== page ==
To use a crude analogy, copyediting is like makeup and a copyeditor is like a makeup artist. If you are beautiful, makeup can make you look more beautiful; if you are not-so-beautiful, makeup can make you look presentable. Same is the case with copyediting. A good copyediting can make even a badly written text presentable.
Unfortunately, however, this analogy cannot begin to explain the real importance of copyediting. A copyeditor can be a writer’s sounding board, his filter of thought through which he would communicate with the world, his first critic and his last guide in the final process of writing.
Writing is a lonely job, and the end goal of a writer is to reach out to a larger public. Yet, it is a dangerous because once a book reaches the readers a writer cannot take back whatever he had written.
This makes the copyeditor’s job all the more difficult. Besides correcting the grammar and language, a copyeditor’s job demands extreme empathy, both for the author in question and his prospective readers. A copyeditor must understand what the author is trying to convey and he must understand what the audience would like to read.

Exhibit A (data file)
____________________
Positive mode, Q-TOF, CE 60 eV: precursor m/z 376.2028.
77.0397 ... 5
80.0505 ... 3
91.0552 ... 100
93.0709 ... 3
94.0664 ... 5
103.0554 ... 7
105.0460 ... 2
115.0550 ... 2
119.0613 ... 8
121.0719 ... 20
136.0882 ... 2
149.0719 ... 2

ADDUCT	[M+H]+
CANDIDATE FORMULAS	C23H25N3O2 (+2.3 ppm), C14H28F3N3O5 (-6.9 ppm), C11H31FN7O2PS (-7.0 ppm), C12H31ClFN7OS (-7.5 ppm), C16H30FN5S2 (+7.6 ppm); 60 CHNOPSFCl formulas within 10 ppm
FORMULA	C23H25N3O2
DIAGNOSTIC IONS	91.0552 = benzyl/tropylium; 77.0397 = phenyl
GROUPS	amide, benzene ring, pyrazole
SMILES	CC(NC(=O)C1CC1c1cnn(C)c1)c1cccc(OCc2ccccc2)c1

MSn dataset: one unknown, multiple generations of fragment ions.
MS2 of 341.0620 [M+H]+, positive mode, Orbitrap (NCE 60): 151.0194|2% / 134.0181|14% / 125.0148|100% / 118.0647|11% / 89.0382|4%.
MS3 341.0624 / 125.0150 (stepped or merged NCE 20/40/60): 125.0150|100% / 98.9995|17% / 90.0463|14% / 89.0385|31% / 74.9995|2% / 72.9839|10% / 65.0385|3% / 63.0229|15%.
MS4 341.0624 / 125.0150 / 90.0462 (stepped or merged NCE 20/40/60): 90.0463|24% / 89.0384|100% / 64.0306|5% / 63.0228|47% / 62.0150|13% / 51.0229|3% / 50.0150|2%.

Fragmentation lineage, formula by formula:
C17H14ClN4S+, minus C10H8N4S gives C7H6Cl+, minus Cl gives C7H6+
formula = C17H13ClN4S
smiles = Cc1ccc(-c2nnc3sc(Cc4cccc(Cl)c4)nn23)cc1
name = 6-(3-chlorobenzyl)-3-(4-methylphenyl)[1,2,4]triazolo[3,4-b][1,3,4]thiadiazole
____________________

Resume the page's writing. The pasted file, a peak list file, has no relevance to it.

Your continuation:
So, apart from a keen eye on the language, a copyeditor must also have a deep faculty for comprehension. He should not only understand the subject in question, he should also understand how the subject can be best presented.
A copyeditor’s job is not just to prefect the presentation, the language, the grammar, the nuances; he should also be able to fine-tune the raw voice of the author.
In this sense, a copyeditor is no less than a vocal instructor. The singer is gifted with the singing voice, but it is vocal instructors who will help the singer fine-tune the voice to make it song-worthy.